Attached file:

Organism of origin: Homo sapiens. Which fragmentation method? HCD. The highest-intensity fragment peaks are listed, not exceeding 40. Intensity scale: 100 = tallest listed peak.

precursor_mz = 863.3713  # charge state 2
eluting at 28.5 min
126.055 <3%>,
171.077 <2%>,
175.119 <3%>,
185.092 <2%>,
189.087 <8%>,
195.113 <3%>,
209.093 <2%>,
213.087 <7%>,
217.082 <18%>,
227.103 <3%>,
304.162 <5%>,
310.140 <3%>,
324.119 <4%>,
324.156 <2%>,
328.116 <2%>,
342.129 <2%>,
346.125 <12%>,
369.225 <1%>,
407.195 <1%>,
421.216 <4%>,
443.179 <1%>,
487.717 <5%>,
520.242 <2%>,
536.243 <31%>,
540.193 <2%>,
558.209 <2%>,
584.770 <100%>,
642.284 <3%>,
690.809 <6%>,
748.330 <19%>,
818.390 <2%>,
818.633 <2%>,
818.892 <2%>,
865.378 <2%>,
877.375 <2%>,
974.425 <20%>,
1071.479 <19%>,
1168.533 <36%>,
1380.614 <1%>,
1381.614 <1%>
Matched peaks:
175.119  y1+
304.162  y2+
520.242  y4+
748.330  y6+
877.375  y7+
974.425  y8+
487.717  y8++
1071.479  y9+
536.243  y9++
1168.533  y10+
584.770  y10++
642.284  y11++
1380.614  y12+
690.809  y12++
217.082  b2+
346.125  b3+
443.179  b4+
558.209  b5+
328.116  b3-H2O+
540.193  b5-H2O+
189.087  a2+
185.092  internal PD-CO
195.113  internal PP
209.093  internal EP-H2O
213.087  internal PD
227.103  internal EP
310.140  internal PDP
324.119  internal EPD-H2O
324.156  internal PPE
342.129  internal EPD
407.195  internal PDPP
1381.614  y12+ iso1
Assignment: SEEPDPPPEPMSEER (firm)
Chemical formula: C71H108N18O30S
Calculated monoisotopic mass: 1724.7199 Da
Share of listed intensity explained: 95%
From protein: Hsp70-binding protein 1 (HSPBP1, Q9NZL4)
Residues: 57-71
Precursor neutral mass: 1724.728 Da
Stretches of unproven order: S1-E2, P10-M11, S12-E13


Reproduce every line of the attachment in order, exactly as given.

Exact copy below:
Organism of origin: Homo sapiens. Which fragmentation method? HCD. The highest-intensity fragment peaks are listed, not exceeding 40. Intensity scale: 100 = tallest listed peak.

precursor_mz = 863.3713  # charge state 2
eluting at 28.5 min
126.055 <3%>,
171.077 <2%>,
175.119 <3%>,
185.092 <2%>,
189.087 <8%>,
195.113 <3%>,
209.093 <2%>,
213.087 <7%>,
217.082 <18%>,
227.103 <3%>,
304.162 <5%>,
310.140 <3%>,
324.119 <4%>,
324.156 <2%>,
328.116 <2%>,
342.129 <2%>,
346.125 <12%>,
369.225 <1%>,
407.195 <1%>,
421.216 <4%>,
443.179 <1%>,
487.717 <5%>,
520.242 <2%>,
536.243 <31%>,
540.193 <2%>,
558.209 <2%>,
584.770 <100%>,
642.284 <3%>,
690.809 <6%>,
748.330 <19%>,
818.390 <2%>,
818.633 <2%>,
818.892 <2%>,
865.378 <2%>,
877.375 <2%>,
974.425 <20%>,
1071.479 <19%>,
1168.533 <36%>,
1380.614 <1%>,
1381.614 <1%>
Matched peaks:
175.119  y1+
304.162  y2+
520.242  y4+
748.330  y6+
877.375  y7+
974.425  y8+
487.717  y8++
1071.479  y9+
536.243  y9++
1168.533  y10+
584.770  y10++
642.284  y11++
1380.614  y12+
690.809  y12++
217.082  b2+
346.125  b3+
443.179  b4+
558.209  b5+
328.116  b3-H2O+
540.193  b5-H2O+
189.087  a2+
185.092  internal PD-CO
195.113  internal PP
209.093  internal EP-H2O
213.087  internal PD
227.103  internal EP
310.140  internal PDP
324.119  internal EPD-H2O
324.156  internal PPE
342.129  internal EPD
407.195  internal PDPP
1381.614  y12+ iso1
Assignment: SEEPDPPPEPMSEER (firm)
Chemical formula: C71H108N18O30S
Calculated monoisotopic mass: 1724.7199 Da
Share of listed intensity explained: 95%
From protein: Hsp70-binding protein 1 (HSPBP1, Q9NZL4)
Residues: 57-71
Precursor neutral mass: 1724.728 Da
Stretches of unproven order: S1-E2, P10-M11, S12-E13